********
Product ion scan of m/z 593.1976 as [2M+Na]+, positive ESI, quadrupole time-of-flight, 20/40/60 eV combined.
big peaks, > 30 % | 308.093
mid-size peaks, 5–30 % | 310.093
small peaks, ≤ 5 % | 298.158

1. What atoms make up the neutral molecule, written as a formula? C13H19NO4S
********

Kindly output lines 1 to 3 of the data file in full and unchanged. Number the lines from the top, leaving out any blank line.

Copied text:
Product ion scan of m/z 593.1976 as [2M+Na]+, positive ESI, quadrupole time-of-flight, 20/40/60 eV combined.
big peaks, > 30 % | 308.093
mid-size peaks, 5–30 % | 310.093